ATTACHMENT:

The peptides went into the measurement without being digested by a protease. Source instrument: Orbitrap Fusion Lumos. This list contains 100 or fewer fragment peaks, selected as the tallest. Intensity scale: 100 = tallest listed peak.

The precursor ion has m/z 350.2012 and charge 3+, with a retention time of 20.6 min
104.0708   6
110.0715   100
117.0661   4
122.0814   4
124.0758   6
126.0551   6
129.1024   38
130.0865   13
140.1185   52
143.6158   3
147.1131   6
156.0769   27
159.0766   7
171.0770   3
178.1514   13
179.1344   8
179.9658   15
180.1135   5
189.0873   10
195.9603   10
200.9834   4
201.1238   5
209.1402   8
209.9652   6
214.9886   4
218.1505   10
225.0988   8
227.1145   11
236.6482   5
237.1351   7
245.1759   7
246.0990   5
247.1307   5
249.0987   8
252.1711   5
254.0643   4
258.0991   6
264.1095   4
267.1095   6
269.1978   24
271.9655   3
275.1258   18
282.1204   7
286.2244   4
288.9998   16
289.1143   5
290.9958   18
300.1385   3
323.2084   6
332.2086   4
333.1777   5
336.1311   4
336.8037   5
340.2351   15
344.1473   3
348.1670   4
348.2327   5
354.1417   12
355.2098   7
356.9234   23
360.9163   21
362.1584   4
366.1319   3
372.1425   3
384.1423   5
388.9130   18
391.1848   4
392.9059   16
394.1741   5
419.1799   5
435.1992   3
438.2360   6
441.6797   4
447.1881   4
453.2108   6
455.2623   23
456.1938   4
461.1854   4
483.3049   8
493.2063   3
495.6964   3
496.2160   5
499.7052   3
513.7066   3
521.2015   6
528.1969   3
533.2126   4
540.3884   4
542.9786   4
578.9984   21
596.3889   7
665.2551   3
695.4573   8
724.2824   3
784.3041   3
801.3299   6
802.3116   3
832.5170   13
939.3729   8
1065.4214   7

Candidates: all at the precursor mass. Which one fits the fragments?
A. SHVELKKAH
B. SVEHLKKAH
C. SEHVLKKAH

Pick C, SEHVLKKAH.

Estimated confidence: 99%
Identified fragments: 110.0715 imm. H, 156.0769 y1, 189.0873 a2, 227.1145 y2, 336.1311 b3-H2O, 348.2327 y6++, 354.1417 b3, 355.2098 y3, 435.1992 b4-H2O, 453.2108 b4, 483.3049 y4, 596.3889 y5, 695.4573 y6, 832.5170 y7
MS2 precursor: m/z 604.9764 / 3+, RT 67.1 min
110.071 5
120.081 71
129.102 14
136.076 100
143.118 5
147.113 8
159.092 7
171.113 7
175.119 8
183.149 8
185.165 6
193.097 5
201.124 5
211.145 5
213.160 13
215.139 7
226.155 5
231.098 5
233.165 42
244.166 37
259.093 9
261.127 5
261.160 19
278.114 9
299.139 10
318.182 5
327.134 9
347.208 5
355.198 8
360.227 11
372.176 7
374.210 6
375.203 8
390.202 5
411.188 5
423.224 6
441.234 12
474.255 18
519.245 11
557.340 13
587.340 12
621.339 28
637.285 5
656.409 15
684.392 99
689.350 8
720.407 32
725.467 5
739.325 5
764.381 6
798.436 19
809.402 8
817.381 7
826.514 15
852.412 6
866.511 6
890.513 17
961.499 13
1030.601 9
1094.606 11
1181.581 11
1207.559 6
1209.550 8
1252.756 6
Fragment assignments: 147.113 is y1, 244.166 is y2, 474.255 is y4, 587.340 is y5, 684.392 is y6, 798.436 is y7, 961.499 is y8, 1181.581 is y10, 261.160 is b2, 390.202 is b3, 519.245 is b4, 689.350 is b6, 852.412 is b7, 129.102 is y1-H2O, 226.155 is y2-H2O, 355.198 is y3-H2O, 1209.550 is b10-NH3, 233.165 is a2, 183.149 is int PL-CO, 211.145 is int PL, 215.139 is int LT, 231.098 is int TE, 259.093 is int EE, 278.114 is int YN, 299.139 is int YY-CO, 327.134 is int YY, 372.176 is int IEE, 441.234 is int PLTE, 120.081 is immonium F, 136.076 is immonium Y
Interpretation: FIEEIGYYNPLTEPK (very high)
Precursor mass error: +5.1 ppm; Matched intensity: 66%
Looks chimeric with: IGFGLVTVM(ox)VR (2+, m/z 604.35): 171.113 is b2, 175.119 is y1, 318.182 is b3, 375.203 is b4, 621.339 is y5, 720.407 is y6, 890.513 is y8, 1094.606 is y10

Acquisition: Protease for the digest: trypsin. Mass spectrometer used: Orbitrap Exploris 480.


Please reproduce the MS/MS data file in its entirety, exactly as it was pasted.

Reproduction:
The peptides went into the measurement without being digested by a protease. Source instrument: Orbitrap Fusion Lumos. This list contains 100 or fewer fragment peaks, selected as the tallest. Intensity scale: 100 = tallest listed peak.

The precursor ion has m/z 350.2012 and charge 3+, with a retention time of 20.6 min
104.0708   6
110.0715   100
117.0661   4
122.0814   4
124.0758   6
126.0551   6
129.1024   38
130.0865   13
140.1185   52
143.6158   3
147.1131   6
156.0769   27
159.0766   7
171.0770   3
178.1514   13
179.1344   8
179.9658   15
180.1135   5
189.0873   10
195.9603   10
200.9834   4
201.1238   5
209.1402   8
209.9652   6
214.9886   4
218.1505   10
225.0988   8
227.1145   11
236.6482   5
237.1351   7
245.1759   7
246.0990   5
247.1307   5
249.0987   8
252.1711   5
254.0643   4
258.0991   6
264.1095   4
267.1095   6
269.1978   24
271.9655   3
275.1258   18
282.1204   7
286.2244   4
288.9998   16
289.1143   5
290.9958   18
300.1385   3
323.2084   6
332.2086   4
333.1777   5
336.1311   4
336.8037   5
340.2351   15
344.1473   3
348.1670   4
348.2327   5
354.1417   12
355.2098   7
356.9234   23
360.9163   21
362.1584   4
366.1319   3
372.1425   3
384.1423   5
388.9130   18
391.1848   4
392.9059   16
394.1741   5
419.1799   5
435.1992   3
438.2360   6
441.6797   4
447.1881   4
453.2108   6
455.2623   23
456.1938   4
461.1854   4
483.3049   8
493.2063   3
495.6964   3
496.2160   5
499.7052   3
513.7066   3
521.2015   6
528.1969   3
533.2126   4
540.3884   4
542.9786   4
578.9984   21
596.3889   7
665.2551   3
695.4573   8
724.2824   3
784.3041   3
801.3299   6
802.3116   3
832.5170   13
939.3729   8
1065.4214   7

Candidates: all at the precursor mass. Which one fits the fragments?
A. SHVELKKAH
B. SVEHLKKAH
C. SEHVLKKAH

Pick C, SEHVLKKAH.

Estimated confidence: 99%
Identified fragments: 110.0715 imm. H, 156.0769 y1, 189.0873 a2, 227.1145 y2, 336.1311 b3-H2O, 348.2327 y6++, 354.1417 b3, 355.2098 y3, 435.1992 b4-H2O, 453.2108 b4, 483.3049 y4, 596.3889 y5, 695.4573 y6, 832.5170 y7
MS2 precursor: m/z 604.9764 / 3+, RT 67.1 min
110.071 5
120.081 71
129.102 14
136.076 100
143.118 5
147.113 8
159.092 7
171.113 7
175.119 8
183.149 8
185.165 6
193.097 5
201.124 5
211.145 5
213.160 13
215.139 7
226.155 5
231.098 5
233.165 42
244.166 37
259.093 9
261.127 5
261.160 19
278.114 9
299.139 10
318.182 5
327.134 9
347.208 5
355.198 8
360.227 11
372.176 7
374.210 6
375.203 8
390.202 5
411.188 5
423.224 6
441.234 12
474.255 18
519.245 11
557.340 13
587.340 12
621.339 28
637.285 5
656.409 15
684.392 99
689.350 8
720.407 32
725.467 5
739.325 5
764.381 6
798.436 19
809.402 8
817.381 7
826.514 15
852.412 6
866.511 6
890.513 17
961.499 13
1030.601 9
1094.606 11
1181.581 11
1207.559 6
1209.550 8
1252.756 6
Fragment assignments: 147.113 is y1, 244.166 is y2, 474.255 is y4, 587.340 is y5, 684.392 is y6, 798.436 is y7, 961.499 is y8, 1181.581 is y10, 261.160 is b2, 390.202 is b3, 519.245 is b4, 689.350 is b6, 852.412 is b7, 129.102 is y1-H2O, 226.155 is y2-H2O, 355.198 is y3-H2O, 1209.550 is b10-NH3, 233.165 is a2, 183.149 is int PL-CO, 211.145 is int PL, 215.139 is int LT, 231.098 is int TE, 259.093 is int EE, 278.114 is int YN, 299.139 is int YY-CO, 327.134 is int YY, 372.176 is int IEE, 441.234 is int PLTE, 120.081 is immonium F, 136.076 is immonium Y
Interpretation: FIEEIGYYNPLTEPK (very high)
Precursor mass error: +5.1 ppm; Matched intensity: 66%
Looks chimeric with: IGFGLVTVM(ox)VR (2+, m/z 604.35): 171.113 is b2, 175.119 is y1, 318.182 is b3, 375.203 is b4, 621.339 is y5, 720.407 is y6, 890.513 is y8, 1094.606 is y10

Acquisition: Protease for the digest: trypsin. Mass spectrometer used: Orbitrap Exploris 480.